Gibi: That’s what you do with what I say—a clear proof of your hopeless, pseudo-autonomous condition. May the Gibi God help you.
Shadok: May the Shadok God help you!
As Montgomery notes, this encounter is hopeless, since neither side can appeal to neutral facts to solve the dispute. Both sides are reduced to chest-thumping, loud assertion, and empty fideism.
It’s funny but it’s true! This is presuppositionalism in action. It’s arguing without appealing to any facts.
And here is my eighth point from my post on presuppositionalism.
My view of presuppositional apologetics is that is as a system, it is circular reasoning. It assumes Christianity in order to prove Christianity. But there is an even worse problem with it. It’s not a Biblical way of doing apologetics. It’s man’s way of doing apologetics, not God’s. I think that the best way to understand Van Til’s apologetics is by saying that it really just a sermon disguised as apologetics. The problem is that Van Til’s sermon has no basis in the Bible. Wherever he is getting his view from, it’s not from the Bible. When I look the Bible, I don’t see any Biblical support for the view that pre-suppositional apologetics is the only approved way of defending the faith. Instead, the standard method seems to be evidentialism.
In Romans 1, Paul writes that people can learn about God’s existence from the natural world.
18The wrath of God is being revealed from heaven against all the godlessness and wickedness of men who suppress the truth by their wickedness,
19since what may be known about God is plain to them, because God has made it plain to them.
20For since the creation of the world God’s invisible qualities—his eternal power and divine nature—have been clearly seen, being understood from what has been made, so that men are without excuse.
21For although they knew God, they neither glorified him as God nor gave thanks to him, but their thinking became futile and their foolish hearts were darkened.
22Although they claimed to be wise, they became fools
23and exchanged the glory of the immortal God for images made to look like mortal man and birds and animals and reptiles.
And in Acts, Peter appeals to eyewitness testimony for the resurrection, and Jesus’ miracles.
Acts 2:22-24, and 36:
22“Men of Israel, listen to this: Jesus of Nazareth was a man accredited by God to you by miracles, wonders and signs, which God did among you through him, as you yourselves know.
23This man was handed over to you by God’s set purpose and foreknowledge; and you, with the help of wicked men, put him to death by nailing him to the cross.
24But God raised him from the dead, freeing him from the agony of death, because it was impossible for death to keep its hold on him.
And finally from the same chapter:
36“Therefore let all Israel be assured of this: God has made this Jesus, whom you crucified, both Lord and Christ.”
Professor Clay Jones of Biola University makes the case that the use of evidence when preaching the gospel was standard operating procedure in the early church. (H/T Apologetics 315)
In 1993 I started working for Simon Greenleaf University (now Trinity Law School) which offered an M.A. in Christian apologetics (Craig Hazen was the director). Much of my job was to promote the school and although I had studied Christian apologetics since my sophomore year in high school, I decided I needed to see whether an apologetic witness had strong Biblical precedence.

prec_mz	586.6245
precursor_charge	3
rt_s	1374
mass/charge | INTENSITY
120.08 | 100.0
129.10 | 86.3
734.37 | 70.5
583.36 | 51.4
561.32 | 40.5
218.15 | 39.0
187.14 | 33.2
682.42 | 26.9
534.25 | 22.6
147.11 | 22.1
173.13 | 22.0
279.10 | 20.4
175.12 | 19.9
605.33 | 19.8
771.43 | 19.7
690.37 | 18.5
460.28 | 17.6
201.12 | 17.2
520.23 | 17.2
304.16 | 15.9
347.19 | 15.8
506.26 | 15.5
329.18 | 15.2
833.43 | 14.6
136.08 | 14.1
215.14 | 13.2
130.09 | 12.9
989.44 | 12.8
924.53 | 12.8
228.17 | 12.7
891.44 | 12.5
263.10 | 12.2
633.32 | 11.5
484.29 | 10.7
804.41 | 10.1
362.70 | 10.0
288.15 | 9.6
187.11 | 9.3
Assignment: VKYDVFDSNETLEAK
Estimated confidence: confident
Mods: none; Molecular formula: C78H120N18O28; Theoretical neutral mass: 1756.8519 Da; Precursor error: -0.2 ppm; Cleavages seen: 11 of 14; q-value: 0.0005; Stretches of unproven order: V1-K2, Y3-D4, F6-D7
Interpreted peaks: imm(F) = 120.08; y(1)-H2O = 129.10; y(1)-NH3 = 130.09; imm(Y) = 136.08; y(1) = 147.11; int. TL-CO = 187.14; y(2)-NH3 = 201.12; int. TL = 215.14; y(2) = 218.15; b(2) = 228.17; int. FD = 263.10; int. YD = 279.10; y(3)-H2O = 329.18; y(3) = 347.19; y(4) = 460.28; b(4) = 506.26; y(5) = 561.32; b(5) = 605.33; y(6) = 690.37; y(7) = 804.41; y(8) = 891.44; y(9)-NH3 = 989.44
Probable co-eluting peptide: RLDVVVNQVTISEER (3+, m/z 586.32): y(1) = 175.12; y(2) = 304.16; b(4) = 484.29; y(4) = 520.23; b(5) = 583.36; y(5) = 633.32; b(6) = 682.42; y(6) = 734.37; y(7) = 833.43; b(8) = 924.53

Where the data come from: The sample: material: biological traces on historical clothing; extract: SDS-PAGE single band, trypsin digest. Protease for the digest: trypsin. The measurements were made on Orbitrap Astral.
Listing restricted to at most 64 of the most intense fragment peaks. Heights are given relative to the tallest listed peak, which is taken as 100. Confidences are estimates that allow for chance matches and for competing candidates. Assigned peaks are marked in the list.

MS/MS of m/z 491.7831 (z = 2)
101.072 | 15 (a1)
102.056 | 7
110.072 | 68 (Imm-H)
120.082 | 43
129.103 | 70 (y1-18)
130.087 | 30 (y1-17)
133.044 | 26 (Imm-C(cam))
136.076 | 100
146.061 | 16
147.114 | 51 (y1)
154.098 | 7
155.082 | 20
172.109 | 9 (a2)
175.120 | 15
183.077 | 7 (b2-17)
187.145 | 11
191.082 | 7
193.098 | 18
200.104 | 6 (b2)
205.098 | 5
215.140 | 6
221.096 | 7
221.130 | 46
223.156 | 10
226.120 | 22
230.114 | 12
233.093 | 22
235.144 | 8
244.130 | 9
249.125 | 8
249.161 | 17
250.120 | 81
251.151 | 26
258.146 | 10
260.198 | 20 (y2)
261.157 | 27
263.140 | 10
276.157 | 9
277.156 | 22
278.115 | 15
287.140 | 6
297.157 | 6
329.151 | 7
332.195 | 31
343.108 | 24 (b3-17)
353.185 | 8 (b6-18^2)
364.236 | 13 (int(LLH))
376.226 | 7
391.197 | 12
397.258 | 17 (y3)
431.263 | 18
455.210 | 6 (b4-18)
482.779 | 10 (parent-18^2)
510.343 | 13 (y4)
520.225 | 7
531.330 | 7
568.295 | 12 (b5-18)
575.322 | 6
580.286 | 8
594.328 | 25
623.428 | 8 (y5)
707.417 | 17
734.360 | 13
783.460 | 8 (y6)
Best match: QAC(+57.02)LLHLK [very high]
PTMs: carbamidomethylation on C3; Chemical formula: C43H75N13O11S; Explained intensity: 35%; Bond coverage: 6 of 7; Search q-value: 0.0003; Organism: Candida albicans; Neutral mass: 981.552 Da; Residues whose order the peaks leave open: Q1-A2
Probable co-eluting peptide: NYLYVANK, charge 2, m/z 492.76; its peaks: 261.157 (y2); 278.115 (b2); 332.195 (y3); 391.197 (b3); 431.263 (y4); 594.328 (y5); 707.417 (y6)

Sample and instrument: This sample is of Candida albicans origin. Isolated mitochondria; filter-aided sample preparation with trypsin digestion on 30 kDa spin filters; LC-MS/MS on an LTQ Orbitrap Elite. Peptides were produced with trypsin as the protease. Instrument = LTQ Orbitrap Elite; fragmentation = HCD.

As I poured through the Scripture I found that Jesus and the apostles preached the resurrection of Christ as the sign of the truth of Christianity.
What follows are some of the passages which support the resurrection witness.
Here is my favorite verse from his massive list list of verses in favor of the evidential approach to Christian apologetics:
Mat. 12:39-40: A wicked and adulterous generation asks for a miraculous sign! But none will be given it except the sign of the prophet Jonah. For as Jonah was three days and three nights in the belly of a huge fish, so the Son of Man will be three days and three nights in the heart of the earth.
Jesus is saying that the resurrection was deliberately given as a sign to unbelievers to convince them. (“The Sign of Jonah” = the resurrection)
So, I see that God uses nature and miracles to persuade, which can be assessed using scientific and historical methods. Can anyone find me a clear statement in the Bible that states that only pre-suppositional arguments should be used? I could be wrong, and I am willing to be proven wrong. I think we should use the Biblical method of apologetics, not the fallen man’s method of apologetics.
Presuppositional arguments, like the ontological argument from reason or the epistemological argument from reason are good. Presuppositionalism as a system is not good. It’s good to learn presuppositional arguments, but as part of a quiver of arguments – not in isolation.
By the way, Eric Chabot posted a fascinating discussion between presuppositionalist James White and Richard Howe on this topic, where the point about how presupositionalism cannot prove Christianity in particular came up.
Presuppositionalism is not a Christian methodology. It’s neither Biblical, nor can it be used to prove Christianity. It’s man’s system of apologetics, not God’s.
UPDATE: David Haines posted a couple of criticisms of presuppositionalism here.
UPDATE: A rebuttal to the first of Messianic Drew’s points is here.